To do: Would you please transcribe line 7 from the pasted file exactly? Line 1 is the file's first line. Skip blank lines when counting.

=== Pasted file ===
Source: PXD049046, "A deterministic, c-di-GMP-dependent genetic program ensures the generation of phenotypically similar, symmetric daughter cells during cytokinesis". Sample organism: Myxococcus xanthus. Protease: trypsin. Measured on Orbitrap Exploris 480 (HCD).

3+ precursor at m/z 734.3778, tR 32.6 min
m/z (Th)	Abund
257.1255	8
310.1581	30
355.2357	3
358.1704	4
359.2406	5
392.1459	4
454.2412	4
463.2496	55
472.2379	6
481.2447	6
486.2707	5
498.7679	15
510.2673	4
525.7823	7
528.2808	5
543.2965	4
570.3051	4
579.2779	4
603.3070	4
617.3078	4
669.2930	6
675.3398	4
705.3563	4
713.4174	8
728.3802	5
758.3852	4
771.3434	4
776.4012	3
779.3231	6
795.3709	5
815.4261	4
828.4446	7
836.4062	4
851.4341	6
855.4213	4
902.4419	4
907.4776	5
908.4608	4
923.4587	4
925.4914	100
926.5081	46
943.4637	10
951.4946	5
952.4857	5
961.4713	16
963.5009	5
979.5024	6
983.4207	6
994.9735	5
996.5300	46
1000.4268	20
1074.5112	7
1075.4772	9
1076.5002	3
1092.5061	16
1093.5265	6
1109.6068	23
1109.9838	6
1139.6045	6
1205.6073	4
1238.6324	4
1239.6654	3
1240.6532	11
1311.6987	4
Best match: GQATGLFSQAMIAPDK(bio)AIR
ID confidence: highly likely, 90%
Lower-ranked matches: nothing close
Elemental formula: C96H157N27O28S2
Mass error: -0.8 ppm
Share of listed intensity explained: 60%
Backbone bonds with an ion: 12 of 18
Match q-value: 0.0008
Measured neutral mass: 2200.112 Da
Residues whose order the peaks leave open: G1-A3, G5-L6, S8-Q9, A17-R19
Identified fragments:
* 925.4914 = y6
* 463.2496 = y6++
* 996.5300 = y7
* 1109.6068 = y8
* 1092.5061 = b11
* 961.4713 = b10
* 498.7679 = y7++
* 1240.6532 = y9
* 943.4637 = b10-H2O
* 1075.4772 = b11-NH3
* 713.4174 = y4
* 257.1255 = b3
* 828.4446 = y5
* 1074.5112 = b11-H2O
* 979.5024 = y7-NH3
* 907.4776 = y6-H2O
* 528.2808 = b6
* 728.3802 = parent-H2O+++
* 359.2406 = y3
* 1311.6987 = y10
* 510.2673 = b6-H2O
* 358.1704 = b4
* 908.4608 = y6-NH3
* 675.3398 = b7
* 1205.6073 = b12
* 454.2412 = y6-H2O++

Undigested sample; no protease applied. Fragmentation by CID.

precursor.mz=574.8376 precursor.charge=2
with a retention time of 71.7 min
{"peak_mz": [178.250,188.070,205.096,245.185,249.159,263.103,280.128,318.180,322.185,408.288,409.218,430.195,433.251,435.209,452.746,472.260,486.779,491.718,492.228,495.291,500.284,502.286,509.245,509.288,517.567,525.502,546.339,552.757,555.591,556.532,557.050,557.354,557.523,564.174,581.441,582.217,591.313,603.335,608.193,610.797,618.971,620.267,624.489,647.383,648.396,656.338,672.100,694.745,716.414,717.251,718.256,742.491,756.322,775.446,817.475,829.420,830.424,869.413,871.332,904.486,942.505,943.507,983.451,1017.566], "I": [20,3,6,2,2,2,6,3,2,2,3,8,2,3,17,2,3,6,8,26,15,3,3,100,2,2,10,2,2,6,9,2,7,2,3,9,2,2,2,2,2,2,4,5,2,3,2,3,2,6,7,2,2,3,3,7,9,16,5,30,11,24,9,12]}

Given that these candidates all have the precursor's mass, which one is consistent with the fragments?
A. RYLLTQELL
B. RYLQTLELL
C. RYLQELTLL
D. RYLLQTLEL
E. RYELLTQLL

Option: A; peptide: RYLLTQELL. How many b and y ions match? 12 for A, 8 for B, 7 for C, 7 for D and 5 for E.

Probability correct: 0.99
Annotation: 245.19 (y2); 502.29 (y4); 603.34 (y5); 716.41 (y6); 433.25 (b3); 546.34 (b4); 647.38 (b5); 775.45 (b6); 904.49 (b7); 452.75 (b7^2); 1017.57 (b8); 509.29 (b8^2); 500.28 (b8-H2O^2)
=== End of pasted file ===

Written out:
358.1704	4